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Remembering Old Main

Alumni Share Their Memories of Knox's Most Beloved Building

If there is one building on campus that connects Knox alumni across the years, it is Old Main. Since it opened its doors in 1857, Knox students have been studying in its classrooms, walking up its stairs, or simply basking in its history. To celebrate its 150th anniversary, Knox Magazine asked alumni to share their favorite memories of Old Main.

The magazine?s many responses?in prose, poetry, and photographs?are below.

Share your favorite memory of Old Main on the Knox Online Community message board!

Charles Baker '47
"I have washed every window, swept every floor, dumped every wastebasket (including the latrines) in that building. I would not consider that a favorite memory, but it did help get me through." (Charles served as a janitor in Old Main, 1940-1943.)

Neva Sebert Wallace '51
Red Bricks rise above the prairie soil.
Morning mist surrounds familiar walls.
What is it about the magic of this building
standing decades deep in memorabilia? . . .

Homecoming warms the heart and you will find
the magic of this building plain to see
for Old Main is the heart of our Knox College
and it's the heart of this place that calls us home. 
?An excerpt from the poem "Old Main"

Celebrating the Lincoln-Douglas Debate Centennial in 1958 are Vernon M. Welsh, chair of the Board of Trustees, Carl Sandburg, and Kellogg McClelland, former treasurer of Knox. Submitted by Sallie Welsh Van Arsdale, daughter of Vernon Welsh.

Rex Brown '52
"The following story is really only indirectly related to Old Main; however, as a freshman in the fall of 1948 and a pledge of Phi Sigma Kappa, my assignment was to paint '1952' on the dome of the observatory, which sat, as I recall, south and somewhat west of Old Main. I did paint the dome with light green paint, and I painted it 'Yeh Class of 52.' In the first quarter of the 1948 class year, I took a writing course with John Lars Johnson in one of the rooms on the second or third floors of the east end of Old Main. In one of the papers, which I turned in to Professor Johnson, I used the word 'yeh' again, instead of using 'yea.' The professor asked me into his office, looked out the window, and pointed out to me that there was presumably a misspelled word on the dome. I got caught 'green-handed.'"

John Norton '58
"I've had the pleasure of helping Lance Factor uncover some of the facts surrounding Swedish-American architect (and Mason!) Charles Ulricson of Peoria, designer of 'Old Main.' His architectural practice outside a couple of key historic structures like Old Main and the Augustana Evangelical Lutheran Church at Andover, Illinois, remains largely forgotten, as is his personal history. Lance has done a fine job of researching Ulricson and the building itself. I look forward to his publication of that story.

My fondest memories of Old Main lie, of course, in my classroom experience of devoted faculty like Dr. Newcomb and Dr. Muelder, who brought history to life for all of us. Highlights were, of course, attending four graduations as a member of the Knox Choir, 1954-58, then seeing reprints of my late father Paul Norton's pencil rendering 'Old Main' used to help the choir raise funds for its first European tour in 1958, as U.S. representatives to the Brussels World's Fair. What a great graduation gift that was!"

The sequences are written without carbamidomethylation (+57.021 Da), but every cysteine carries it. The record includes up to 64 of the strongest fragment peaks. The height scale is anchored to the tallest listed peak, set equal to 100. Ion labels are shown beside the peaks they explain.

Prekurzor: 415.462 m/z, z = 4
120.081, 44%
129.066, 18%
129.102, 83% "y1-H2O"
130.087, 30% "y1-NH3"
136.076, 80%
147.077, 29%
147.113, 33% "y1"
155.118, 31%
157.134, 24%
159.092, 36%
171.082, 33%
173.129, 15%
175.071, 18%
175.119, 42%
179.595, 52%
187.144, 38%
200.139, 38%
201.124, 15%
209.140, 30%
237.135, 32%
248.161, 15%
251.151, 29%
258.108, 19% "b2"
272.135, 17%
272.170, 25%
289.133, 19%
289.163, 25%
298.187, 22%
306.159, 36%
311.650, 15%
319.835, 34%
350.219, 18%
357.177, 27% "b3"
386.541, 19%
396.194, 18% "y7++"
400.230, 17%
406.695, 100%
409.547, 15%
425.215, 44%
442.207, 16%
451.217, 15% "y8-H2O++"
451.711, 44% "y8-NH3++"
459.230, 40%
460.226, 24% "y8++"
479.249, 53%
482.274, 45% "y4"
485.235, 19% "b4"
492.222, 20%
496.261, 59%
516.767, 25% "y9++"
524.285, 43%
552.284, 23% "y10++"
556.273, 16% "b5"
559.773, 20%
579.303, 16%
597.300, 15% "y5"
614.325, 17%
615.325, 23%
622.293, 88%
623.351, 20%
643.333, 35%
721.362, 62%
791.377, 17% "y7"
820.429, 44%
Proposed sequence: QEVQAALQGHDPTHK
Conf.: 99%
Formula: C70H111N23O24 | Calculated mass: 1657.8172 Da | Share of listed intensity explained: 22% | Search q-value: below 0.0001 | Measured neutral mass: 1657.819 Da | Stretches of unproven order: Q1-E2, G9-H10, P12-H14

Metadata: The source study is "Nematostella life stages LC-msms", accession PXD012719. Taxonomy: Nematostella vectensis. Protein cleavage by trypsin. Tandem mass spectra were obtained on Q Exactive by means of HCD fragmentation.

Mary Kent Knight '60
"When I was at Knox, Old Main really WAS the main building for all but science classes. I remember studying in Seymour Lounge (I THINK that's what it was called); gathering around the large conference table as part of the Midwest Seminar in the first-floor room (the name escapes me); the stairs with the indentations made by generations of students tromping up and down; President Umbeck's office hidden in the first floor corner; the window through which Lincoln and Douglas stepped for their debate; the bell atop the building which would ring out whenever we beat Monmouth; the beautiful elm-lined brick walkway that was known as 'The Way to Knox;' my graduation ceremony on the lawn; and many happy hours spent listening to English, foreign language, and history professors in those old high-ceilinged rooms. There was a charm, a feeling of solidarity, and the wonderful realization that once one stepped inside Old Main one was a part of Knox's history. I hope someone (not I, for sure!) will be around to celebrate the 200th anniversary of the building that is the heart of the College."

Cynthia Brown '64
"My father, Dr. Sherman W. Brown, head of the modern languages department, had his office on the east side of Old Main, immediately above the exit door. He worked in that office from 1938 until about 1973, year 'round, especially after he initiated the summer language lab instititutes. I remember when I was a little girl he would take me to that office on week-ends when he would prepare lessons and grade papers that he had not finished at home.

In the fall of 1958, there was a Centennial Parade that passed directly under his office window. I was supposed to ride in it side-saddle in costume but became ill with the flu and had to watch the parade from his office window."

Claudia Cole Gross '66
"In December 1964, when my enthusiasm for Knox College was waning, my best friend wanted me to have positive memories of Old Main. So he chose the South steps as the spot to propose marriage."